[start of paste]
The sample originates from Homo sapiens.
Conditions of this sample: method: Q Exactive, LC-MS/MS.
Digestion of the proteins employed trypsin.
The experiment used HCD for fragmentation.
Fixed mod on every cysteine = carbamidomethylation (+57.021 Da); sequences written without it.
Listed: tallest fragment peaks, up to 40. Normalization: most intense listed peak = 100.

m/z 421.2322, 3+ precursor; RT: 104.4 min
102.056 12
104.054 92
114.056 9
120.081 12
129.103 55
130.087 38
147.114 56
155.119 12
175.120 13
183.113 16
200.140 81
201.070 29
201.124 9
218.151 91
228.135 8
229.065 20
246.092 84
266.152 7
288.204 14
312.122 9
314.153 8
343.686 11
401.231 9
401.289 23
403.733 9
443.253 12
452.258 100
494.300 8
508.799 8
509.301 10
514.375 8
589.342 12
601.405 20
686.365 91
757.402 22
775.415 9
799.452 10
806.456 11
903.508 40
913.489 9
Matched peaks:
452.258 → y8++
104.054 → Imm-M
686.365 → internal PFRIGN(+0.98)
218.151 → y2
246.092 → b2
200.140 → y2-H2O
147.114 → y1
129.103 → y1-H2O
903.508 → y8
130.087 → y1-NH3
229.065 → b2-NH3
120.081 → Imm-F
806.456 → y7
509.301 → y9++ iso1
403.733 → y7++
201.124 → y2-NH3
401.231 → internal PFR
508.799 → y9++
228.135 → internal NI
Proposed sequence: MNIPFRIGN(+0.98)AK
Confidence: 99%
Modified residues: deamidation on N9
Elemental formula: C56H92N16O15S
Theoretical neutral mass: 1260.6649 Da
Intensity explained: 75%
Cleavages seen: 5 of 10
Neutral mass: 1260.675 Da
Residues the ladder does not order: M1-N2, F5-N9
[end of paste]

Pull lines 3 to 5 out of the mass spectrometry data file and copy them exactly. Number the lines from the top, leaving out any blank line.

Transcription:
Digestion of the proteins employed trypsin.
The experiment used HCD for fragmentation.
Fixed mod on every cysteine = carbamidomethylation (+57.021 Da); sequences written without it.